Jan. 7—The Nashua School District and the city's teachers union have agreed to more than $11 million in pay raises for teachers over the next four years, but contract negotiators can't agree on whether the union president should be eligible for health insurance through the district, even if the costs are funded by the union.
Contract negotiations between the school board and the union stalled last month. The two sides agreed to bring in a mediator this week, but announced their impasse Thursday.
Teachers have spoken during school board meetings about the stress they have been under this year, with many saying they were thinking about retiring early or leaving the district, ratcheting up pressure on the board.
Both sides approved pay raises for teachers that will total $11.1 million over four years, with newer teachers seeing the steepest increases. The raises would bring Nashua teachers' pay more in line with pay for teachers in surrounding towns and across the border in Massachusetts.
The sticking point is a comparatively small one — the union president's eligibility for health insurance and a state pension. The union president, who teachers elect every two years, is a Nashua teacher who takes a two-year approved leave. For more than a decade, the president has stayed on the school district's health insurance plan and remained eligible for a state pension, with the union reimbursing the school and the city for their contributions. The current plan does not cost city taxpayers.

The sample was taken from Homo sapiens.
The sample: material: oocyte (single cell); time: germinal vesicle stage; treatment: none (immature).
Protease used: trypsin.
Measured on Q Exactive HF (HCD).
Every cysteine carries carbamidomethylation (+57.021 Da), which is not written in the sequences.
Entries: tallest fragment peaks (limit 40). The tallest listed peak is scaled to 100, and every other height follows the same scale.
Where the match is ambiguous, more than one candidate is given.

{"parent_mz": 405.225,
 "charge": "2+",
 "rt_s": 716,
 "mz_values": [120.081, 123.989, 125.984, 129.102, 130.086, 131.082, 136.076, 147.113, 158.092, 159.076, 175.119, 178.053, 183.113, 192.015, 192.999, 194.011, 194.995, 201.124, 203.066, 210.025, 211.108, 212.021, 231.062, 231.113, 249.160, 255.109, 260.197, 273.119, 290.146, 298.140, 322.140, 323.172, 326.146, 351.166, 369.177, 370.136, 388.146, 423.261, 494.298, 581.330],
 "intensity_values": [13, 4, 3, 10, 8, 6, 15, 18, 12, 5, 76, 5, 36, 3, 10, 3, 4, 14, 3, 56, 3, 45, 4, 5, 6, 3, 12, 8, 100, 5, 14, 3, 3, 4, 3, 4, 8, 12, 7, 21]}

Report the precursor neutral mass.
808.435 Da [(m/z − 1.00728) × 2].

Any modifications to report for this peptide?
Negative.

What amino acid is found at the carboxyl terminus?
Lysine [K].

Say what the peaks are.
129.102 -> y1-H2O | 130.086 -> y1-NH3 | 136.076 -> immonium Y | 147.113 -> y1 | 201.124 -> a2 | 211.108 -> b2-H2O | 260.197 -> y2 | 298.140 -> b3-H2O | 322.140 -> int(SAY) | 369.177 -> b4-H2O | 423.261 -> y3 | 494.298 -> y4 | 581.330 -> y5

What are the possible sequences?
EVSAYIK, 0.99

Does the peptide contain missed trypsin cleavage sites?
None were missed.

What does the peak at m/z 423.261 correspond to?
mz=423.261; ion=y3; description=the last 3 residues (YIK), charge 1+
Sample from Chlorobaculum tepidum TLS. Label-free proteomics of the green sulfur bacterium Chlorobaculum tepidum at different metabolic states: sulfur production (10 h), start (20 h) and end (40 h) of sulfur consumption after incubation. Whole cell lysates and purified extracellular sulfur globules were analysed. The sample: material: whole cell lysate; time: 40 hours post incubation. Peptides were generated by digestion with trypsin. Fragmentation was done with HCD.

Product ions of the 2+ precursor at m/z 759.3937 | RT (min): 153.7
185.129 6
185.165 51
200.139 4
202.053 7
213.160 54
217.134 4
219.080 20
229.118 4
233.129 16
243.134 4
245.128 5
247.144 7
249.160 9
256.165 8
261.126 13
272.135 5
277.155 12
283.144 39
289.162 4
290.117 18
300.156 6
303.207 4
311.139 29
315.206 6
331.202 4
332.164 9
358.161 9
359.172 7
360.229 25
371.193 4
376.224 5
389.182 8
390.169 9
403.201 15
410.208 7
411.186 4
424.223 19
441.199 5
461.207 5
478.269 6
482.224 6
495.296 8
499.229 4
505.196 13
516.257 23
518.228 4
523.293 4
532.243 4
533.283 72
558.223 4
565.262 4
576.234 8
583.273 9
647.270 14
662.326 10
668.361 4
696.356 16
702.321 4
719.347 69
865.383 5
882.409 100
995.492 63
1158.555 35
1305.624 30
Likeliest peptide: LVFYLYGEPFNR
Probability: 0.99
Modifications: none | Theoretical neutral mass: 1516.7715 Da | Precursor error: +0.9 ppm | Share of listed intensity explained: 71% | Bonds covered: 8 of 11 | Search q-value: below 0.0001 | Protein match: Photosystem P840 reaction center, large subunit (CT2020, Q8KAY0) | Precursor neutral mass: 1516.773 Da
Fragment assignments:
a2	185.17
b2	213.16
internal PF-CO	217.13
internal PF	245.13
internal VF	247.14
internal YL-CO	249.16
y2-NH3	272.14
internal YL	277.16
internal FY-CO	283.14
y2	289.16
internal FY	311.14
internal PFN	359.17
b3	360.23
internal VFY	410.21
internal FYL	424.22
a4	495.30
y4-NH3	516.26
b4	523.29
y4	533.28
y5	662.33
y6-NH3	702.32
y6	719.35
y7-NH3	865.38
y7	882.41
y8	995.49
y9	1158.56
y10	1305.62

In a statement, the school board said they wanted the union to directly provide benefits for the president, instead of reimbursing the district.
The union, in a statement, said they thought the board's stance was an effort to interfere with and weaken the union, by making it difficult for a teacher to serve more than one term as president.